May 2019 Volume LIV Number 3


ABPD: Pearls from the Past, Visions for the Future!

May 2012 Volume XLVIII Number 3

When I assumed the helm as Executive Director of the Board from Dr. Arthur Nowak on January 1, I knew it would be an exciting time for me. Thank you all for your warm welcome. I would like to take this opportunity to comment on our past successes and vision for the future.
This year, ABPD is celebrating our 70th anniversary, putting our diamond anniversary just around the corner! The American Board of Pediatric Dentistry has come far since it was founded in 1940 and incorporated in 1942.
The same year that we celebrate our 75th anniversary, the healthcare specialty board movement in the United States will be celebrating its 100th year. The American Board of Ophthalmology was first, in 1917.
While we’ve seen many accomplishments over the last 70 years, perhaps the biggest measurable change began just over five years ago, with the implementation of our new clinical examination format. This adjustment increased the percentage of eligible pediatric dentists who were board certified from the mid-20% range to well over 60%, as of this writing. With the new clinical examina-tion format and the recent incorporation of the four-part Renewal of Certification Process (ROC-P), we have rightfully aligned ourselves with a more progressive format, similar to that utilized by our medical specialty board colleagues. And of course, we can all be proud of the way Headquarters has brought the Board into the 21st century with multiple technology upgrades over the last decade.
Of the current 3,157 active ABPD Diplomates, the vast majority are Time-limited Diplomates (2,532 or 80%). The year 2011 was the first year that the Board required Time-limited Diplomates to com-plete ROC-P in order to maintain active status as a Diplomate. The result of that change is that 98% of our Time-limited Diplomates successfully completed the ROC-P the very first year it was required! Only 58 Diplomates were inactivated, and as of the date of my writing, 22 of those 58 Diplomates have already submitted reactivation forms.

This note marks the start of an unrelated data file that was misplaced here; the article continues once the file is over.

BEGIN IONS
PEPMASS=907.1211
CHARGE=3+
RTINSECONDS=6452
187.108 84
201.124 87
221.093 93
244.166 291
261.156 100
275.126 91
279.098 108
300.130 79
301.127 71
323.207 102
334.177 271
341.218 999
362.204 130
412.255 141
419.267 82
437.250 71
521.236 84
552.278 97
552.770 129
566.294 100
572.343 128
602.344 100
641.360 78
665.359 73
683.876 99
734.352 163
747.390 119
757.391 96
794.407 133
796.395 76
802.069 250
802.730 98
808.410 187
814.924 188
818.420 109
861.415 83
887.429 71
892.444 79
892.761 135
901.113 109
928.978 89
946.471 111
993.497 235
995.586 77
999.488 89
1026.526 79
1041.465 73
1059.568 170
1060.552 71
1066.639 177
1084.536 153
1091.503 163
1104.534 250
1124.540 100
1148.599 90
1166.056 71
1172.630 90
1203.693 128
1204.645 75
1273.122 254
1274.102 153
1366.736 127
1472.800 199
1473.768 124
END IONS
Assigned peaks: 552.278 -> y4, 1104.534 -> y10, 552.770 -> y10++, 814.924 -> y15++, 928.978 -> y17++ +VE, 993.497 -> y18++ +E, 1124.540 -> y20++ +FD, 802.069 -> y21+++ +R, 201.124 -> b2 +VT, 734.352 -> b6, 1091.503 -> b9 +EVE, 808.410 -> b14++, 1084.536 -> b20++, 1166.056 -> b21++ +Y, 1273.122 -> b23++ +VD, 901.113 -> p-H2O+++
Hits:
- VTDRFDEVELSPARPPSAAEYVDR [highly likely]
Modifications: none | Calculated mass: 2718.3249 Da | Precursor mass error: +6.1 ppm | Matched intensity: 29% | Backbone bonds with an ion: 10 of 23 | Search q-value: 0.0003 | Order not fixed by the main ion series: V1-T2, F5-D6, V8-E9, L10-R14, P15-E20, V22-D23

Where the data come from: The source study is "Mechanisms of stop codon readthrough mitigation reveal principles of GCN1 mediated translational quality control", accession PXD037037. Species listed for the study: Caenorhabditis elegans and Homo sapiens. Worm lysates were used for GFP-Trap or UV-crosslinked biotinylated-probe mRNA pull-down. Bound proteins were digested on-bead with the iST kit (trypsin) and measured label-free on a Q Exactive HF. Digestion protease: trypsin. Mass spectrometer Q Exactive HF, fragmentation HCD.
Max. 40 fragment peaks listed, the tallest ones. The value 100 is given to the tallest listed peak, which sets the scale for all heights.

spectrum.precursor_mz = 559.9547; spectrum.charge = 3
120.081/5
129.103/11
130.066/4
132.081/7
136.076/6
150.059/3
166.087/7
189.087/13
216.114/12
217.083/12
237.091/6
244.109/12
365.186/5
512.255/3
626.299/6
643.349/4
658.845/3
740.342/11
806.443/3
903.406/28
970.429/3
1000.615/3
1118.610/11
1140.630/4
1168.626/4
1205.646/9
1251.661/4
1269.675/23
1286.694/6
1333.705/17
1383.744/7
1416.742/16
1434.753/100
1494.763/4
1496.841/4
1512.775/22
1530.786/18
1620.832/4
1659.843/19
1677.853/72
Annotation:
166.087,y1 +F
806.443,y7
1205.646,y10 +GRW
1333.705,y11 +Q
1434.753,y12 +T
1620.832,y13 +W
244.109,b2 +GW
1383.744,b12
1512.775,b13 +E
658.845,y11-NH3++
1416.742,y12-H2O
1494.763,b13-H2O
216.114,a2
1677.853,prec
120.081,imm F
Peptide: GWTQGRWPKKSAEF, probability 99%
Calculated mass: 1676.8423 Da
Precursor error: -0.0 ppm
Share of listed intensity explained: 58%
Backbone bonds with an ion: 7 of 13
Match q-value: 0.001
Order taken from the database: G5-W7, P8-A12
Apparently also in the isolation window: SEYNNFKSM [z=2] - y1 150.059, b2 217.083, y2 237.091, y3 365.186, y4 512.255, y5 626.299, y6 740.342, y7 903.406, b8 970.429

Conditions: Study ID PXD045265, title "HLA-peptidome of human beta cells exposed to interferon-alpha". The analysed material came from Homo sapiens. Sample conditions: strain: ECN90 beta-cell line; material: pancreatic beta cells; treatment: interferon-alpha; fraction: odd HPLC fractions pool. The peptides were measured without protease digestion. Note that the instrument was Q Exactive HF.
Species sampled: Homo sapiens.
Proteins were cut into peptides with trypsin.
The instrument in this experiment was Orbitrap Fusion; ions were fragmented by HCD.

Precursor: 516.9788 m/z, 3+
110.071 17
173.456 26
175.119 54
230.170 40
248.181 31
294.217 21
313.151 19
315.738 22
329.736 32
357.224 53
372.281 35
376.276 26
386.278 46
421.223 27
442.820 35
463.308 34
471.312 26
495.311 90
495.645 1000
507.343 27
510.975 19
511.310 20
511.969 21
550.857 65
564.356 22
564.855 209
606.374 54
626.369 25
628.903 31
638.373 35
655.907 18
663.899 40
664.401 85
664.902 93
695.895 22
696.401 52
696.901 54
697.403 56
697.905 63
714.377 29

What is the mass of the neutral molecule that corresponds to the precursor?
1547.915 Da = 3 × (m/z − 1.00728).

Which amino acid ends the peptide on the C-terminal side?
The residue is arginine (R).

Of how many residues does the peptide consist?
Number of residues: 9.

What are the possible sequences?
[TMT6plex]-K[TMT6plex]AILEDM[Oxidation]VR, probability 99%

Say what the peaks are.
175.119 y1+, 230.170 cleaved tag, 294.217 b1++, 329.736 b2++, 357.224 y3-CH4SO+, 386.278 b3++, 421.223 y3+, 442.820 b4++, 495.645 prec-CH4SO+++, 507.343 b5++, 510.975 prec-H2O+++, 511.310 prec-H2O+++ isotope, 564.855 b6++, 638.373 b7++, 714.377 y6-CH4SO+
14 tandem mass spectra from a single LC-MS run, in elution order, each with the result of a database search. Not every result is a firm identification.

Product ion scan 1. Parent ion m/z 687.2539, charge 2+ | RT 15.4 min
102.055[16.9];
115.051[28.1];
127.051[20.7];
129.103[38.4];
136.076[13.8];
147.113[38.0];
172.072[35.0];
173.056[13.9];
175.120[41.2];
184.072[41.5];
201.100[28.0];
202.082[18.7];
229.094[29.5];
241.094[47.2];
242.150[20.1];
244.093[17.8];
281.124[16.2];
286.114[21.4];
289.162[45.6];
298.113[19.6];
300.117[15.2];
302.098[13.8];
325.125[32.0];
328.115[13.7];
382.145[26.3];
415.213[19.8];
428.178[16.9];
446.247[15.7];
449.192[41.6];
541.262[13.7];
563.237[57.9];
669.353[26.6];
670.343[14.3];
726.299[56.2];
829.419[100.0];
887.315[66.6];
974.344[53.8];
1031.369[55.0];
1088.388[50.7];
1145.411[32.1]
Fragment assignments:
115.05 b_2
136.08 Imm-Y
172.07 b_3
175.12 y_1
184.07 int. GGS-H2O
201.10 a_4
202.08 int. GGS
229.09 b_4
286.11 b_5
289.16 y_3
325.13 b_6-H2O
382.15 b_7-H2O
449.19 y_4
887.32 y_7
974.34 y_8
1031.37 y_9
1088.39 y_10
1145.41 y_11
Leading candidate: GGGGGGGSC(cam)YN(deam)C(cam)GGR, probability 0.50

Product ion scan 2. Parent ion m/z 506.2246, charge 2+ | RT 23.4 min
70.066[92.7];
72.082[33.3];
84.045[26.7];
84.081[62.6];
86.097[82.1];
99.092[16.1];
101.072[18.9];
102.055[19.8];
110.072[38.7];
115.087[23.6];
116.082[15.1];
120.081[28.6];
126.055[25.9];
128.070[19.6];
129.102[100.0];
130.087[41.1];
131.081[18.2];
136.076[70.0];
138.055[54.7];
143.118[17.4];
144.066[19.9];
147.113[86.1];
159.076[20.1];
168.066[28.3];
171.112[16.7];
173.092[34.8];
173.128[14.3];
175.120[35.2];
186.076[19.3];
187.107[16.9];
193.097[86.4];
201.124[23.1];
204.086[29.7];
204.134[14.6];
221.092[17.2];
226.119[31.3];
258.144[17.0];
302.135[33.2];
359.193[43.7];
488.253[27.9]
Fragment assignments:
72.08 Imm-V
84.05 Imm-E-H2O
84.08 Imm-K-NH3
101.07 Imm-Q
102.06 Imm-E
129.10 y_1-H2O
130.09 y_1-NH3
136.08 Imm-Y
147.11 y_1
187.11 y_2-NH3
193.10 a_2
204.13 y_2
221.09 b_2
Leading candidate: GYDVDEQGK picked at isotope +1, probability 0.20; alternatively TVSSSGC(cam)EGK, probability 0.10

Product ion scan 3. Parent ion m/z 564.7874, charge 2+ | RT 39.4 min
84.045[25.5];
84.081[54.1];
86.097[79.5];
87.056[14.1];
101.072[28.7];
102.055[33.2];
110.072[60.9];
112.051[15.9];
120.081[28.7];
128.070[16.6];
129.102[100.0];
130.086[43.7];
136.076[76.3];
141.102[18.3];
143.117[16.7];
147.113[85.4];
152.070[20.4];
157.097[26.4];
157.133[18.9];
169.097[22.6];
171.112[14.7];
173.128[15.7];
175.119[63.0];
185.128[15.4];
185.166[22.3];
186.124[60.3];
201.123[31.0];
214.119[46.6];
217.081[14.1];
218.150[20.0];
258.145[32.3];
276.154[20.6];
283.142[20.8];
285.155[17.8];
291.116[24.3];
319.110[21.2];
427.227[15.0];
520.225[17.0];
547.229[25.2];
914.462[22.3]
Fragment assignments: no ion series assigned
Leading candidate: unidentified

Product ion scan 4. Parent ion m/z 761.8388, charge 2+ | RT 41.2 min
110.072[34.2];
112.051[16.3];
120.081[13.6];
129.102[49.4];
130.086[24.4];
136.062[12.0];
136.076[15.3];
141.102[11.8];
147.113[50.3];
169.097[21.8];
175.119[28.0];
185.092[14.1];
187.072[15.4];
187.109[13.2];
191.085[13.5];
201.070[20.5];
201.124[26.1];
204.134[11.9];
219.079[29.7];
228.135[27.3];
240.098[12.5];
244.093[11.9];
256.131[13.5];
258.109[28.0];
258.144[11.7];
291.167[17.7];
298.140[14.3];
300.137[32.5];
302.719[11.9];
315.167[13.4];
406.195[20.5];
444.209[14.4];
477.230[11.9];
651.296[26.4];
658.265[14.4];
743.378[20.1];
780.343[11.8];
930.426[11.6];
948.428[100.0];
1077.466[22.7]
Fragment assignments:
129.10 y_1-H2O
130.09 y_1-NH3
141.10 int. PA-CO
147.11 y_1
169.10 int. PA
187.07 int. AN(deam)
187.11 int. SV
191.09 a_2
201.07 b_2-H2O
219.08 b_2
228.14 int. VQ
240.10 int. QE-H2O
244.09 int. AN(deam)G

I cannot tell you how proud the Board of Directors and I are of the Diplomates who successfully completed the Process this first year. This speaks highly of your continued interest in board certifi-cation, your professionalism, and your dedication to your patients and our specialty.
I suspect these accomplishments will not be enough for us as a Board, however, as society will continue to require us to improve and enhance the health care outcomes that we provide for our patients. In his article, "Future of Board Certification in a New Era of Public Accountability,"* Dr. Kevin Weiss, President and CEO of the American Board of Medical Specialties, asks whether maintenance of certification is sufficient to meet the public’s current needs and how it should grow and evolve to meet the needs of the future. He suggests that specialty boards are theoretically well positioned to influence quality, but that current certification programs may not meet the needs for physician accountability. He goes on to say that specialty-based board certification will have to focus on addressing patient centeredness, transparency, appropriateness of care, public input, and system-based practice.
I would suggest to you that this is the future for specialty board certification and in particular for us at the American Board of Pediatric Dentistry. We most certainly will need to focus less on the credentialing aspect of board certification and much more on enhancing oral health outcomes for our patients. It’s those actions that will assure that we meet the needs of our society and continue to earn the public’s trust. We hope to accomplish this in concert with each of you and with our sponsoring organization, the American Academy of Pediatric Dentistry. We look forward to your ongoing support and critical suggestions!
For comments or questions on this article, contact Jeffrey Dean at
* Weiss, KB: Future of board certification in a new era of public accountability. J Am Board Fam Med 2010;23:S32-S39.